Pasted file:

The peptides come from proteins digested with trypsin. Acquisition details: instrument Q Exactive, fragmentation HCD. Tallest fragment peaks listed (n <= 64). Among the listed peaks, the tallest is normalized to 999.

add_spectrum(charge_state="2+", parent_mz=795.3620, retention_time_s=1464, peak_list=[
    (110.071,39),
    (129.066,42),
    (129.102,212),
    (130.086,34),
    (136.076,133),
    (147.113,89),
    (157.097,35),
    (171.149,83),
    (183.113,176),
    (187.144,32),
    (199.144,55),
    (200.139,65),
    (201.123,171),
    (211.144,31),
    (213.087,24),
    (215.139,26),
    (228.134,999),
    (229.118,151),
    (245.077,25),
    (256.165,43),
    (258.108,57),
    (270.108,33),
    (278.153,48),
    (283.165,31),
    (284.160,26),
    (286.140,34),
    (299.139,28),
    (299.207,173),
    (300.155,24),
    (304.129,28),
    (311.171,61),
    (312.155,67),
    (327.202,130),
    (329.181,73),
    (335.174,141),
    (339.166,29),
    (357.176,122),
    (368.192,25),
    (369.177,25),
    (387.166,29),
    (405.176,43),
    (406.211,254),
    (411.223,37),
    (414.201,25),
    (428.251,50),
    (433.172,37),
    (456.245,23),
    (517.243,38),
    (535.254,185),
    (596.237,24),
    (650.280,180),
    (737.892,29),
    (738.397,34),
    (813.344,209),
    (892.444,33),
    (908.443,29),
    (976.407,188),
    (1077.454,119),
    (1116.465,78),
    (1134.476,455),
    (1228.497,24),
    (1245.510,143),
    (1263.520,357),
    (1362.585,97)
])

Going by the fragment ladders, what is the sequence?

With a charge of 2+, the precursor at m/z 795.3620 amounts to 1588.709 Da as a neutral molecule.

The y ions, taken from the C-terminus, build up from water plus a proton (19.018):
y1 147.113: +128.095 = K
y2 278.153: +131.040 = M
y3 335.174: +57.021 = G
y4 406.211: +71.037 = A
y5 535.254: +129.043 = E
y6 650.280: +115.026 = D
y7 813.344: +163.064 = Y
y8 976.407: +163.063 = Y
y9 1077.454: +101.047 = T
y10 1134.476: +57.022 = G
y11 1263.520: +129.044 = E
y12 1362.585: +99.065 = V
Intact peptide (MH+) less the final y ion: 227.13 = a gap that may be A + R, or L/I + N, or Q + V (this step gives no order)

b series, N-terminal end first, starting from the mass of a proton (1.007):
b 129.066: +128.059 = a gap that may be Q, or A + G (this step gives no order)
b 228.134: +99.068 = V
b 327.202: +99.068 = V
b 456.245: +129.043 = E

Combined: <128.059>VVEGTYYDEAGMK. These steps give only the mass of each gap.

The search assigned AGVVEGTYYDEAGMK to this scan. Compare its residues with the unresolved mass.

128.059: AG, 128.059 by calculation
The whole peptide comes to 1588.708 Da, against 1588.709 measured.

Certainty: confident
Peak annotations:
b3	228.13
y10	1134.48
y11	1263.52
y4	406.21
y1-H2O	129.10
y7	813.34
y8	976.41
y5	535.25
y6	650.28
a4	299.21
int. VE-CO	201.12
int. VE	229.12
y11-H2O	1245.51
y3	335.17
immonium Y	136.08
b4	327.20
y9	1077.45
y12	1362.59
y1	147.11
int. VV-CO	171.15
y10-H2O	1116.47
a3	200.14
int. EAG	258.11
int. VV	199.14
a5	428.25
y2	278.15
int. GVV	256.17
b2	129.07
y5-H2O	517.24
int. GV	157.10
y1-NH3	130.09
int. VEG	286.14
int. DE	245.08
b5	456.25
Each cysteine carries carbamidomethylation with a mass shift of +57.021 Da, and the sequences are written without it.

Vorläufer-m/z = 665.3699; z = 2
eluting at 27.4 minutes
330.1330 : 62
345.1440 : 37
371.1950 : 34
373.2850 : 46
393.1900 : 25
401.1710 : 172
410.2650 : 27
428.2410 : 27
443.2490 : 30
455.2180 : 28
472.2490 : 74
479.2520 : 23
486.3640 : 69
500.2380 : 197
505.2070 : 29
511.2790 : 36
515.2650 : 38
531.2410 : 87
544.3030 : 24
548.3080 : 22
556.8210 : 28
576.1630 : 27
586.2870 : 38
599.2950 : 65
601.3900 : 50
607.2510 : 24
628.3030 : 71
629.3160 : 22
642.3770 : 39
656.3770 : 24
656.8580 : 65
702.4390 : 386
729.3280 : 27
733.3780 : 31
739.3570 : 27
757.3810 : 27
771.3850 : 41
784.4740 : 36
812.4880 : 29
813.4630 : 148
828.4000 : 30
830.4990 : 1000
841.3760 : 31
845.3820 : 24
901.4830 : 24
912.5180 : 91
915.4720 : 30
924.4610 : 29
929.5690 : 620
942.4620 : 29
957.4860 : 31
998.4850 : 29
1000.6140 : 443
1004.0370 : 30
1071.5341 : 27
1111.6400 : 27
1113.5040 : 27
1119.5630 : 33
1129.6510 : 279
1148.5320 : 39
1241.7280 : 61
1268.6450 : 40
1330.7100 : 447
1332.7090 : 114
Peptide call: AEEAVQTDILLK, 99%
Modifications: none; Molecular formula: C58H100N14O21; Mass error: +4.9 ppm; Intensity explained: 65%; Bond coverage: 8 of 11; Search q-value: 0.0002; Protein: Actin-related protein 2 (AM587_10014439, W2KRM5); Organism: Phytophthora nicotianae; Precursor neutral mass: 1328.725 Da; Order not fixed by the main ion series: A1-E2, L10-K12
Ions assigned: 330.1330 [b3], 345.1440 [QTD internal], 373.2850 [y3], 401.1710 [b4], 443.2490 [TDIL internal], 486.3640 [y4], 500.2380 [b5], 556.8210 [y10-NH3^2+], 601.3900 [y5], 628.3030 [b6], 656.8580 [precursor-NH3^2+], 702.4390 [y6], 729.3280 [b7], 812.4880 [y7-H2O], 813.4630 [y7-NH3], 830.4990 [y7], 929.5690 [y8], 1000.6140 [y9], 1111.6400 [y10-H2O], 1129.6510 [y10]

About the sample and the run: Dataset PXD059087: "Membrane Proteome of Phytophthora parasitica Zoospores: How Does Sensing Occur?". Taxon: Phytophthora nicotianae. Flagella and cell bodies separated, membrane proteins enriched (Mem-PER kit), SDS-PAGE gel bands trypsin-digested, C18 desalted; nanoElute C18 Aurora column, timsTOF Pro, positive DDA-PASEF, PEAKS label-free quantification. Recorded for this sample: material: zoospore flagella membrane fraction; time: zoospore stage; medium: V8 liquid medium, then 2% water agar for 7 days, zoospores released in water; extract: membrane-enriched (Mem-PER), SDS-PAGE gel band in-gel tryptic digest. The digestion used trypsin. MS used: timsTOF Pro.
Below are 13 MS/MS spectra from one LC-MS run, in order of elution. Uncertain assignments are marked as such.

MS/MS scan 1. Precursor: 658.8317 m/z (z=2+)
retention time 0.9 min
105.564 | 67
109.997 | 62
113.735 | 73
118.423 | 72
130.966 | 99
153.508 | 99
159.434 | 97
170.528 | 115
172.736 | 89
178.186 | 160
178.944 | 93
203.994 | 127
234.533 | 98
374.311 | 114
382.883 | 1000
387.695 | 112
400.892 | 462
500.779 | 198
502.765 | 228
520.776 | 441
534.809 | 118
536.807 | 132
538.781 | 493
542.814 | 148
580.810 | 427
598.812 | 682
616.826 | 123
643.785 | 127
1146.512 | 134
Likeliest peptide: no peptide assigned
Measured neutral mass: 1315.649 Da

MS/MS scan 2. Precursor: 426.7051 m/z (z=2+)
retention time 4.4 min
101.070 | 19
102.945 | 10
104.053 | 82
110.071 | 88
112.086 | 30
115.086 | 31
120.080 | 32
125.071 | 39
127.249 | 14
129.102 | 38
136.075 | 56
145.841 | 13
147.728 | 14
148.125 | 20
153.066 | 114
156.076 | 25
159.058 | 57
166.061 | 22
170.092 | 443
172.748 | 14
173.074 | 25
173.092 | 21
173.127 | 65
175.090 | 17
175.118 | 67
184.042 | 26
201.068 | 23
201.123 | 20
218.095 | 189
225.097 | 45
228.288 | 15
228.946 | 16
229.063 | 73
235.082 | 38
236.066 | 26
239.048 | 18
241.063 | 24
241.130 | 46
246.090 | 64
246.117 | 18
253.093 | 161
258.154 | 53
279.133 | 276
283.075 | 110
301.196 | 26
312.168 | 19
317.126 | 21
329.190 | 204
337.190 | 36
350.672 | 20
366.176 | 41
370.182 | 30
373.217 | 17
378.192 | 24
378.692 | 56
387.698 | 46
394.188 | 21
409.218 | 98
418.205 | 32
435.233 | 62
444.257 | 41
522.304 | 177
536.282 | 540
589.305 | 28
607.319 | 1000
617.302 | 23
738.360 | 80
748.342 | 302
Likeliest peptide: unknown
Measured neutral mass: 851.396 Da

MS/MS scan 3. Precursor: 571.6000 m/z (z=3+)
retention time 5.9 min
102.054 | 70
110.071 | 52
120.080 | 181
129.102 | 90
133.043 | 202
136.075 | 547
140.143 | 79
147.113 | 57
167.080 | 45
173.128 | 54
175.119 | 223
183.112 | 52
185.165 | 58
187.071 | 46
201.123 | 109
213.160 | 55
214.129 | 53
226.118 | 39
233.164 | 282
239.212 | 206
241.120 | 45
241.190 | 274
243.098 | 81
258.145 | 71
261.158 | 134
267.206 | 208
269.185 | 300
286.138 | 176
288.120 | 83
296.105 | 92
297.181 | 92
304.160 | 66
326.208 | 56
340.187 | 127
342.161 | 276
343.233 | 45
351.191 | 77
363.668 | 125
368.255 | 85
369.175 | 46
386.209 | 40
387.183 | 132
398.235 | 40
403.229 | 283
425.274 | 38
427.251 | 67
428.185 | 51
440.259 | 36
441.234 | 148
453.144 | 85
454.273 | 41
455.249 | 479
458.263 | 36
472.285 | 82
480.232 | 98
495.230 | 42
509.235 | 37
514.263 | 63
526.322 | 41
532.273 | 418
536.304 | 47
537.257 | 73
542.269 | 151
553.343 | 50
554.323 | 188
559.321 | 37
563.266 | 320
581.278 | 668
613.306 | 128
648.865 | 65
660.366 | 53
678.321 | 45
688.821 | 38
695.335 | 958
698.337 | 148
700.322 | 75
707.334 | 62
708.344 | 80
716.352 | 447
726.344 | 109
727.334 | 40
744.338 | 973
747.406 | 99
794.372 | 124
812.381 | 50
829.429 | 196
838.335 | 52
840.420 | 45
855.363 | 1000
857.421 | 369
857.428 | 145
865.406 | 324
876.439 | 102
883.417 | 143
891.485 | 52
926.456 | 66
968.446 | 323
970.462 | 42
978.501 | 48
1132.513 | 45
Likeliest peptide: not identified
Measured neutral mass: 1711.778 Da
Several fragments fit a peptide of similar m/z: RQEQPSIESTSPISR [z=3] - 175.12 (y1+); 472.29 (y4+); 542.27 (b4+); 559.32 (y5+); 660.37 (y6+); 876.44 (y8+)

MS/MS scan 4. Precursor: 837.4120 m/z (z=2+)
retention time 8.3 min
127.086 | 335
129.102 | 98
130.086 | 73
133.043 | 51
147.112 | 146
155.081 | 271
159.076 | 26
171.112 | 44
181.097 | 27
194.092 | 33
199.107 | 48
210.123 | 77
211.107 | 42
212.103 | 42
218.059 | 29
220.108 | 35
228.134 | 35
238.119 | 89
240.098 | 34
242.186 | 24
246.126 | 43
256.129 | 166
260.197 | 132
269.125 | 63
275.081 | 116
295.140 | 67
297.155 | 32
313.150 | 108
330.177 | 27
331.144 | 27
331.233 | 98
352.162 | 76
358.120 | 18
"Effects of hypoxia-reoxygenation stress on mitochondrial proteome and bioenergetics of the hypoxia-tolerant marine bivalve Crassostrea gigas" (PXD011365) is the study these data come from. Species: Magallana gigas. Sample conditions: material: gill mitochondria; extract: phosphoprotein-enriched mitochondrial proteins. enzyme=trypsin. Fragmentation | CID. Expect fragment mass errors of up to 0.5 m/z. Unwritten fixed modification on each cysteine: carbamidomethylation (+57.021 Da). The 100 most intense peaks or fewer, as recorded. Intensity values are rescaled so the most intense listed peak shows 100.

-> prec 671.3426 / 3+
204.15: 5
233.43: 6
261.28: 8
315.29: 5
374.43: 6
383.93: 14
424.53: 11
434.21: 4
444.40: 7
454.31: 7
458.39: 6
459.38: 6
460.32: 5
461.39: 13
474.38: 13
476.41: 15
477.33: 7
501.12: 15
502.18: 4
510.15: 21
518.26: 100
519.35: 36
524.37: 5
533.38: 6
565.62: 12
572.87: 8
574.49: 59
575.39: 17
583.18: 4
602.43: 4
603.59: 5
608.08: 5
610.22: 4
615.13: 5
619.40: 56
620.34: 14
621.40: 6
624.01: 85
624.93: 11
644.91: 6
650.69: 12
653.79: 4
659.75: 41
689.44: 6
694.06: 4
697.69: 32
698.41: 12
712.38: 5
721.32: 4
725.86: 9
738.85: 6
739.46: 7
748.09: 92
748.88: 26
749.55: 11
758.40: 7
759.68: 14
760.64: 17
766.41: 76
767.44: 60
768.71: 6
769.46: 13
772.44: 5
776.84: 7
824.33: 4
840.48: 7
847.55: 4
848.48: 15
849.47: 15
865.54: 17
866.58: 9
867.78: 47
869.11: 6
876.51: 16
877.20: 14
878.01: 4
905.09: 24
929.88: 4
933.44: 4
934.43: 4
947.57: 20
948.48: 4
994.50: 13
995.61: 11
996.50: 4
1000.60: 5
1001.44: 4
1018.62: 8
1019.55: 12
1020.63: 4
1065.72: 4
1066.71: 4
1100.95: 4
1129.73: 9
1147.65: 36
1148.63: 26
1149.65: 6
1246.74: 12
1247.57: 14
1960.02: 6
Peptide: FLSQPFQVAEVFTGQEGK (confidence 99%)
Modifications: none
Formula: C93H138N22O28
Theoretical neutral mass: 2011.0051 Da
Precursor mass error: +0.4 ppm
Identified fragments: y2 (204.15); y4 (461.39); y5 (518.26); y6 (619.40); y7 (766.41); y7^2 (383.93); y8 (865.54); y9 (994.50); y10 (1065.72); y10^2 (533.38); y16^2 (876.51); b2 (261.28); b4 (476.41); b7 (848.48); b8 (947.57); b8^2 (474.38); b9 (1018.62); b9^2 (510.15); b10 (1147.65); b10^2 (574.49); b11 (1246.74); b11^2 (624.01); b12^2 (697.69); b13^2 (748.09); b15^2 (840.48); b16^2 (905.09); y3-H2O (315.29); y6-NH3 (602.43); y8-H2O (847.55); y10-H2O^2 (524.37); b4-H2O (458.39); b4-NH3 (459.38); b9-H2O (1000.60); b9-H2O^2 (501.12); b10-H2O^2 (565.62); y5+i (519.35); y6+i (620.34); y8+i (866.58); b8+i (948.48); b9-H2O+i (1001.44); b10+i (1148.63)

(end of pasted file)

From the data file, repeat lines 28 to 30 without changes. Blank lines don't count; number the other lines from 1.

    (286.140,34),
    (299.139,28),
    (299.207,173),